Grain exporters clashed Thursday with the deputy administrator of the Federal Maritime Administration over cargo preference requirements.

These requirements reserve some of their cargoes for U.S.-flag carriers.Steve McCoy, president of the North American Export Grain Association, asked Joan Yim, deputy administrator, "Why not replace cargo preference and other promotional programs designed to help the U.S. fleet with direct subsidies that would help carriers compete for all commodities in the international market?"

He inquired if the administration is considering direct subsidies of about $300 million to replace the cargo preference program.

William Adams, president of Tradigrain Inc. of Memphis, Tenn., followed up with a similar question. Accepting the national security need for a U.S. fleet, why not find some other way to pay for it, he asked.

Replacing the promotional program with outright subsidies is not a policy change that has come under review at Marad, said Ms. Yim, who was addressing a conference sponsored by grain traders.

The cargo preference program is more cost-effective and enjoys the political support of both farm state legislators and maritime proponents in Congress, she said.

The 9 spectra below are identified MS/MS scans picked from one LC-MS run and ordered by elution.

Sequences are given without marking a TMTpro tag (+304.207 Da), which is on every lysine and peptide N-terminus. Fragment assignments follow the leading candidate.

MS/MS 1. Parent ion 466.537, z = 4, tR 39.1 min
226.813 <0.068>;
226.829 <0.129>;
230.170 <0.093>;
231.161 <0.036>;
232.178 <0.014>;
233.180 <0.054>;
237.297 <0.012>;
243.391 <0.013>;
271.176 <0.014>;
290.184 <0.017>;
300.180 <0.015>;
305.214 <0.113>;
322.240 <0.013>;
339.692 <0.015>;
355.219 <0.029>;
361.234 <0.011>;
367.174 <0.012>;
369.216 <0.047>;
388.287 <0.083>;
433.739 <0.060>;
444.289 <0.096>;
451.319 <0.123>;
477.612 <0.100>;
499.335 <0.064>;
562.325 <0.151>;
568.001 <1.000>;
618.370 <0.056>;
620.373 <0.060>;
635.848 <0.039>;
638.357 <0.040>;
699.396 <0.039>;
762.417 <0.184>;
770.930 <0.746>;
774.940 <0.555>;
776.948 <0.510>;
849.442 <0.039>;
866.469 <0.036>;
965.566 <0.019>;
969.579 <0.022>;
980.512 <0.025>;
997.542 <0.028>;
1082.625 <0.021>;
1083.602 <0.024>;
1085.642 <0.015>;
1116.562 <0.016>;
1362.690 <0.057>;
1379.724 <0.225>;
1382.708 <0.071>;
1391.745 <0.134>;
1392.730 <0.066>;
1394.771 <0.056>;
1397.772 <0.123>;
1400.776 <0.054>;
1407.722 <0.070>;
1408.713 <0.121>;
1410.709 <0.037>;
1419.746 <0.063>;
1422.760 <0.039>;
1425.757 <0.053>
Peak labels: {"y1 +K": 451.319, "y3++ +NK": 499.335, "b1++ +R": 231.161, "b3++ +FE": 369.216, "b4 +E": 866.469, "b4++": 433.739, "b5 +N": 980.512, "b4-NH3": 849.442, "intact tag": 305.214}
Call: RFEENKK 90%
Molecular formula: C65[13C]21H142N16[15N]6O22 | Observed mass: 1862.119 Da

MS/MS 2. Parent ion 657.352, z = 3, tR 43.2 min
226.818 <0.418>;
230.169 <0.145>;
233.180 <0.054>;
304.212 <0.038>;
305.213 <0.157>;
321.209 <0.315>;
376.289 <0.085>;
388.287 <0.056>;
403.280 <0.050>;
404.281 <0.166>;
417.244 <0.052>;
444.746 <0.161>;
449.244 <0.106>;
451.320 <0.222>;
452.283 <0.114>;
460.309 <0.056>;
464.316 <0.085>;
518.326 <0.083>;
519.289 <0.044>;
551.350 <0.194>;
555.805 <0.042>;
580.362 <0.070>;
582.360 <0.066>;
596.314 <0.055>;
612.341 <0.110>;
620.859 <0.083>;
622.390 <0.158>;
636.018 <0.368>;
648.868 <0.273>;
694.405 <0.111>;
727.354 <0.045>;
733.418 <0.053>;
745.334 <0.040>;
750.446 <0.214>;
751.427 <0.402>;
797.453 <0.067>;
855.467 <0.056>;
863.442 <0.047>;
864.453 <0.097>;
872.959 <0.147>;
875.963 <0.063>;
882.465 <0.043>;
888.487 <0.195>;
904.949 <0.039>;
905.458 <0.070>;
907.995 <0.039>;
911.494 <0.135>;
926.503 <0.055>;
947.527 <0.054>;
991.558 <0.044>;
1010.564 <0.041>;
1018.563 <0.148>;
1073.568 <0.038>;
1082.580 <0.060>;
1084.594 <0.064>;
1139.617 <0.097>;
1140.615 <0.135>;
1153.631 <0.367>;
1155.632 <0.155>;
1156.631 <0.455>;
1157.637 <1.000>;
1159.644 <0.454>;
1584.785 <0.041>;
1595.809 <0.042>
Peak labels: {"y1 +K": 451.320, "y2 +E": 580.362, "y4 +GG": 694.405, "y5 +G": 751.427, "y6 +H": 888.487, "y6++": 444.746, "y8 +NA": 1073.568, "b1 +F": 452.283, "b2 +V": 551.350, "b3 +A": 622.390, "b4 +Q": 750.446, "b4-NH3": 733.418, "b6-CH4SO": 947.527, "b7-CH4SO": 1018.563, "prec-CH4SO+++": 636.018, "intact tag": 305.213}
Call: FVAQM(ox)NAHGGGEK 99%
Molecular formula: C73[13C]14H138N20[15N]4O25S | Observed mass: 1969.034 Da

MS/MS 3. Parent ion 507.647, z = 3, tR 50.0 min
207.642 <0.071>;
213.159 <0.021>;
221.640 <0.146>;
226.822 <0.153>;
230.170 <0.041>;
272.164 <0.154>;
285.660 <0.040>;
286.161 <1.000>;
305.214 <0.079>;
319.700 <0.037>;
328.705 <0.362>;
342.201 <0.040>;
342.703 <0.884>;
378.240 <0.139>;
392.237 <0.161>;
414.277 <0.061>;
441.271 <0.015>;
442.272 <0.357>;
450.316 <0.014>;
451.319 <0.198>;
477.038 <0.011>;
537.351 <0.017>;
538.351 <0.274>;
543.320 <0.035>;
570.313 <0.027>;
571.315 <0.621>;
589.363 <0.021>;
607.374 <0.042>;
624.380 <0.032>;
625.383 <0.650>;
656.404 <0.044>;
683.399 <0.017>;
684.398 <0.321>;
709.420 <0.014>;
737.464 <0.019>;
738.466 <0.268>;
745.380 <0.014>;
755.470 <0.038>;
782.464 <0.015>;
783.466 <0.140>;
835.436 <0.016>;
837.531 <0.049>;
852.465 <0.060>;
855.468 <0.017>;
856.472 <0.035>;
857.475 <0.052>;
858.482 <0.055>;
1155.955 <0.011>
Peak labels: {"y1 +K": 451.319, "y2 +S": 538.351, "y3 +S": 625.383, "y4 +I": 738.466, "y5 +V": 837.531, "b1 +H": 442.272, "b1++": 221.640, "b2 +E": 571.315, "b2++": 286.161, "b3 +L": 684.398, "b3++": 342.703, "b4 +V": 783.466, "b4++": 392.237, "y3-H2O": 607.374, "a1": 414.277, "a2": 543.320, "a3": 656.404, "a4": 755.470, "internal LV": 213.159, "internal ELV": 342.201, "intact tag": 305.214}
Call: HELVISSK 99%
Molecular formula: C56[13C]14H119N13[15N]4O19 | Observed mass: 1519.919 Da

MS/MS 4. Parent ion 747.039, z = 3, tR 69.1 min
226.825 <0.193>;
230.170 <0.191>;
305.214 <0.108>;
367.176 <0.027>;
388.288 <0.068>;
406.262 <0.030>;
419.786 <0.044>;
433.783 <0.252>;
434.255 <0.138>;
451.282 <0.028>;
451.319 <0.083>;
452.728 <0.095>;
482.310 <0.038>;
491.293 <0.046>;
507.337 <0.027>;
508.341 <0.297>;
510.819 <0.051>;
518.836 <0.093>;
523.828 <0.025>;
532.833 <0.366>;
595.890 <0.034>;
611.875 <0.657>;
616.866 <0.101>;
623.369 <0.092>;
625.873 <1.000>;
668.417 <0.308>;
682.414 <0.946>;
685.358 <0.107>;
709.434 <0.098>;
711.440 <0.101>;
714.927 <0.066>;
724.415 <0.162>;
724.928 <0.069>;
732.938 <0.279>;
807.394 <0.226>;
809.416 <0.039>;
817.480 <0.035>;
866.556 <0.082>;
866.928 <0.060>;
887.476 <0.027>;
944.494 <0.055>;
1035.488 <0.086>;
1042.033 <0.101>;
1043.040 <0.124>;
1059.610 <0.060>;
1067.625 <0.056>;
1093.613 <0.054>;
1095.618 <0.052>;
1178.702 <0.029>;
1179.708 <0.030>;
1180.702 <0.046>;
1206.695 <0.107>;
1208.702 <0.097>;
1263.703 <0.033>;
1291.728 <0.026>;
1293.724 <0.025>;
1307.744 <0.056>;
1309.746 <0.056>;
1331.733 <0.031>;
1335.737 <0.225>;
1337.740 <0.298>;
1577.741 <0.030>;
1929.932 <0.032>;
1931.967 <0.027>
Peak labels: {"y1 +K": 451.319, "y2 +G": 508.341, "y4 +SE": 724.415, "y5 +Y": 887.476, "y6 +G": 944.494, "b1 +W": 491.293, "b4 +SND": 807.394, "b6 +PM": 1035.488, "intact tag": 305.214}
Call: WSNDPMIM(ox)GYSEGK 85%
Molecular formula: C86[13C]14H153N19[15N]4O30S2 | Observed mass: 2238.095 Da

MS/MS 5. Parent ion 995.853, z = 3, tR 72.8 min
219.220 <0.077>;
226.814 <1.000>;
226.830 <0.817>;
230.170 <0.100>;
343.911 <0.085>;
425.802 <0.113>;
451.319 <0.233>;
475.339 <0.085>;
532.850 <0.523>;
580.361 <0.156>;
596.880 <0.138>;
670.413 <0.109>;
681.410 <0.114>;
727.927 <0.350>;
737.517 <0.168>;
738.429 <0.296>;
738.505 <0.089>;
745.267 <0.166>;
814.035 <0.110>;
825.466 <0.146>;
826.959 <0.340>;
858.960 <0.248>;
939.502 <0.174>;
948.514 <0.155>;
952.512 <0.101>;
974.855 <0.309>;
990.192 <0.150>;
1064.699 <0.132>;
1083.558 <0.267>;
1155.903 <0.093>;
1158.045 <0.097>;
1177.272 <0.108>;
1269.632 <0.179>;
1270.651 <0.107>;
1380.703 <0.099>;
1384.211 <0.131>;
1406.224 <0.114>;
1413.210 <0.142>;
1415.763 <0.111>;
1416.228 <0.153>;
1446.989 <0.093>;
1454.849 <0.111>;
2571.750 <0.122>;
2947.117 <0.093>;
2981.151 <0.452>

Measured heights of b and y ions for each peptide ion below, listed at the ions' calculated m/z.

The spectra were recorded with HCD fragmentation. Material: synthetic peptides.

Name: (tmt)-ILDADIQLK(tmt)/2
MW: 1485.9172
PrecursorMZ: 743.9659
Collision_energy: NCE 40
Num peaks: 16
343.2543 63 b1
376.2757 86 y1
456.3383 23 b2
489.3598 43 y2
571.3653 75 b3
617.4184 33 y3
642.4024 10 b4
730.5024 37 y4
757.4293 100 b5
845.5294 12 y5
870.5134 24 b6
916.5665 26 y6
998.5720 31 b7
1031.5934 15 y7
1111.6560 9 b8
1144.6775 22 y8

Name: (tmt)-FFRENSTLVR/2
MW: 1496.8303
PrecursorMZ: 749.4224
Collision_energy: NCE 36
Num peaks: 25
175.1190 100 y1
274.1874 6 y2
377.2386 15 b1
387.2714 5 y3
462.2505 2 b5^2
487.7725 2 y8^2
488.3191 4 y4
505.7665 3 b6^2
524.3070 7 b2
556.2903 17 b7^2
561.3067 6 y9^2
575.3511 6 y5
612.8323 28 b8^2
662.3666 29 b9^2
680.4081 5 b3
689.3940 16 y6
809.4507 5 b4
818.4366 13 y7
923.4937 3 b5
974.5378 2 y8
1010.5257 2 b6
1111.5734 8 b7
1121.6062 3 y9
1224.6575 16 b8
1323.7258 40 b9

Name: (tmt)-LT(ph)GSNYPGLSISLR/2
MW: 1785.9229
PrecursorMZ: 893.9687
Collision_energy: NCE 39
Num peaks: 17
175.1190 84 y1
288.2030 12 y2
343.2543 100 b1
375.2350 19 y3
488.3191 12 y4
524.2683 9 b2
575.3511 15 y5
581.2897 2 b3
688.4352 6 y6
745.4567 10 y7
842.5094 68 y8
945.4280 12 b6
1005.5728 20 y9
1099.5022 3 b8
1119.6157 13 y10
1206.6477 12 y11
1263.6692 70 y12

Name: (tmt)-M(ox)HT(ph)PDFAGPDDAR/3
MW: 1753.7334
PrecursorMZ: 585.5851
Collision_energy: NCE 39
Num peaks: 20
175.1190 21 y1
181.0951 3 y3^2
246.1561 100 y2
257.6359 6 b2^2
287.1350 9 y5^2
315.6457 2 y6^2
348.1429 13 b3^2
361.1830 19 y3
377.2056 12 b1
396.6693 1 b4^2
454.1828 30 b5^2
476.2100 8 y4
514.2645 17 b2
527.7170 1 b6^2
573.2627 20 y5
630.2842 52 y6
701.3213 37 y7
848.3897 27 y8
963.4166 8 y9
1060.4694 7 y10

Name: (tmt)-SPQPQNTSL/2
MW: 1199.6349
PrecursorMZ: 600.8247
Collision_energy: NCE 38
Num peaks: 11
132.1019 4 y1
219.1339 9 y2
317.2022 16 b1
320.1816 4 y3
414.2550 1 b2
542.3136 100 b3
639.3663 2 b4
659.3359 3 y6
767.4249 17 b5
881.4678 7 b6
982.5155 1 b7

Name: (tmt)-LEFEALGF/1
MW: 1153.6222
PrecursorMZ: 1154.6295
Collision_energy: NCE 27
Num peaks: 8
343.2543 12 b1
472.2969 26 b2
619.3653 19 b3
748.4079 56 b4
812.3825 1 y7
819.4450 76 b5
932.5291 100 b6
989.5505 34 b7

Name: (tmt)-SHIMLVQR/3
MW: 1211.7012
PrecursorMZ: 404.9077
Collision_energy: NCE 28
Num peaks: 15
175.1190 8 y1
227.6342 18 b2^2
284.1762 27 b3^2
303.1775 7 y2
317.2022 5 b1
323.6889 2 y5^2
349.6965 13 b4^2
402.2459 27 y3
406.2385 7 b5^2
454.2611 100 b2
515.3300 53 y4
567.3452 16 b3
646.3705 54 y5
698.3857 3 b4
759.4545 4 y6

"It's (cargo preference) there for a lot of reasons," including the role it plays in helping preserve the fleet for defense reasons, she added. "Still (direct subsidies) are an issue we have to come to grips with at some point," she said.

Cooperation between the Agriculture Department and Marad in recent months has rendered benefits for carriers and exporters, Ms. Yim said in reference to a working group the agencies started after the conflict of interests that occurred earlier this year over high freight rates offered by U.S. lines for the delivery of food aid to Russia.

Carriers are being assured of more prompt payments and a recent bid from a U.S.-flag line of $47 a ton for carrying grain to Russia was "much lower" than rates offered on deliveries this spring, she said.